FIG. 1 includes two cells 10 and 20, each for implementing a single Boolean equation. Cells 10 and 20 are identical to each other at the level of the block diagram, and accordingly only cell 10 is described here. Cell 10 generally includes an array of transistors 12, a multiplexer 15, and a storage element 18. These elements are shown in block form; their components are described in detail below. Storage element 18 implements scan testability and synchronous operation of the cells with each other. Transistor array 12, which provides the means by which the logic function desired from cell 10 is implemented, is switchably connected between a power supply VDD and a lower potential VSS by transistors 21 and 22. Signal lines for a clock signal 25, a test signal 27 and signal Q (28) extend into cell 10 from exterior of the cell. If desired, a signal Q, the inverse of signal Q, could be supplied instead. Line 28 originates from a cell (not shown) preceding cell 10, or in the case when cell 10 is the first cell, from signals supplied from off the chip. Clock line 25 is driven by a well-known oscillator and is connected to supply a clock signal to storage element 18 and to transistor 21, while its inverse is supplied to transistor 22. For clarity, transistors 21 and 22 are shown outside array 12. In the actual circuitry, however, they are implemented within array 12 or within a clock buffer used to drive the clock lines. Multiplexer 15 is connected to storage element 18 to control the signals supplied to the storage element. Signals on test line 27 control multiplexer 15 and determine whether multiplexer 15 will supply to storage element 18 the signal Q on line 28, or the output signal from transistor array 12 received over line 30.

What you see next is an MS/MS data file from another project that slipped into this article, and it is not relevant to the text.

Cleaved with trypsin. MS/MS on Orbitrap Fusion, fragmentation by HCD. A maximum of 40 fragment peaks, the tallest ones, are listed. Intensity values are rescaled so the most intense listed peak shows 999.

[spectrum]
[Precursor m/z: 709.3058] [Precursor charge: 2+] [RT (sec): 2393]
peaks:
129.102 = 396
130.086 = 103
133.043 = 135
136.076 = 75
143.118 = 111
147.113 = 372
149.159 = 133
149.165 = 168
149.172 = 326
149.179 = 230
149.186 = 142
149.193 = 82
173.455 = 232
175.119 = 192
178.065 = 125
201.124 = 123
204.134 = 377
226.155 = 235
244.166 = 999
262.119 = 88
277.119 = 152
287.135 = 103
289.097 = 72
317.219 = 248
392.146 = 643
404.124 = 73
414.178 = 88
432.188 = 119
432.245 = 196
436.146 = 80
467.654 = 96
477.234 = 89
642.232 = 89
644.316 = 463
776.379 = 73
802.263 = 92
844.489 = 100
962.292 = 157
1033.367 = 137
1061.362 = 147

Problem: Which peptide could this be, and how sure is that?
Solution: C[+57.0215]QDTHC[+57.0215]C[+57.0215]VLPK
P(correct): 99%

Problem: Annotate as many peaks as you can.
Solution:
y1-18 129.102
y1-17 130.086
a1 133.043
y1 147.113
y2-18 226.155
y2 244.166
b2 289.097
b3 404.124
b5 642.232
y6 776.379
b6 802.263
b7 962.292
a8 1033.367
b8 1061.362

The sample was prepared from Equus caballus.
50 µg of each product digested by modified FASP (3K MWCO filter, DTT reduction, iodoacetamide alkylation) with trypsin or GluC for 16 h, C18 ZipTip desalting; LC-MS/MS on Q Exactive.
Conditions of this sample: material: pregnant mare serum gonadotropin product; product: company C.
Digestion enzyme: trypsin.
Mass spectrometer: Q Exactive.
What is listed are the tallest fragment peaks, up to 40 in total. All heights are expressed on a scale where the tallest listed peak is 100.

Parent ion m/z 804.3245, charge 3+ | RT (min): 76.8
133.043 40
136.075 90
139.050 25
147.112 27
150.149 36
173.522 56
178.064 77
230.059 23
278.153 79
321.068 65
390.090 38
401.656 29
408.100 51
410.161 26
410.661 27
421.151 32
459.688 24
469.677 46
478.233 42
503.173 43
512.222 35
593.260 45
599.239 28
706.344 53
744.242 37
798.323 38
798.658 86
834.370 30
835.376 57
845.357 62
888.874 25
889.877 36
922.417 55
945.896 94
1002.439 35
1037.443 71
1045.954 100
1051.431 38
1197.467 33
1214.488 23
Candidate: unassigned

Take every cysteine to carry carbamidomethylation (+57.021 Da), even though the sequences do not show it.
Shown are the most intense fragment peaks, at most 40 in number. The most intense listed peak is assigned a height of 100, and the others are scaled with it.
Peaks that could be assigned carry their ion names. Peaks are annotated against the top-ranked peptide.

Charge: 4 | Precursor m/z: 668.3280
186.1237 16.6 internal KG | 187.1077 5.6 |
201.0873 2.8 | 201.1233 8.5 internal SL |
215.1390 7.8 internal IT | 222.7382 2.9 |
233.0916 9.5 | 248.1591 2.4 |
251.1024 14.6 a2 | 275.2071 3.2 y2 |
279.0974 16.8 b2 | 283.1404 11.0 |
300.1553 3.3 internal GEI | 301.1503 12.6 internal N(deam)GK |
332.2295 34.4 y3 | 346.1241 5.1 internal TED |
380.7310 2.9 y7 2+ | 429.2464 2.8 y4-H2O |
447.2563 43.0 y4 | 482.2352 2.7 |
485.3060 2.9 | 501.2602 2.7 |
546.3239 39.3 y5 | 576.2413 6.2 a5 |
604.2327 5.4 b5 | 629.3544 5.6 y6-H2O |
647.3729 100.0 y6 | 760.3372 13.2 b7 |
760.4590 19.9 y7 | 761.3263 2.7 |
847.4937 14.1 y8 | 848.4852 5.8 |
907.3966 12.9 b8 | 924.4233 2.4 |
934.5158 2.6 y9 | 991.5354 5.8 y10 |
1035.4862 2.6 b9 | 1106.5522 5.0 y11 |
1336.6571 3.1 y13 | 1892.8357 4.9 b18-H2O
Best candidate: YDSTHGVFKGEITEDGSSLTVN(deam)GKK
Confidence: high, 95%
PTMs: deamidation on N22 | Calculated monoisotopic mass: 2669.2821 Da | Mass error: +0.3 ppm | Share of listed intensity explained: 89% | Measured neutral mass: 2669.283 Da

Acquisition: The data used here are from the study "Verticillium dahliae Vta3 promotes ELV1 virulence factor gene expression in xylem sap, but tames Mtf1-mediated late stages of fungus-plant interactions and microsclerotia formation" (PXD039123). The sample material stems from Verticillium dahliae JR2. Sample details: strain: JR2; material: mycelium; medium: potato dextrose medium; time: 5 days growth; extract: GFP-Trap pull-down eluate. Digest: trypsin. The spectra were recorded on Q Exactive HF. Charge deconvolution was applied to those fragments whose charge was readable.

Cell 10 may be operated in two different modes--normal and test. In normal operation the test line 27 will be off. Array 12, in response to signals supplied to its input nodes 35a, 35b, etc., will evaluate a Boolean equation and supply the result over line 30 to multiplexer 15. Because the test line 27 is off, multiplexer 15 will pass the result of that evaluation to storage element 18, which latches the array output signal, as well as its inverse signal, on output lines 32 and 33. Output line 32 is connected as an input line to the storage element in the next cell 20 and, typically, also provides one or more input signals to transistor arrays in other cells. If feedback is employed in the array 12, line 32 may even be connected to the originating array 12 in the same cell 10.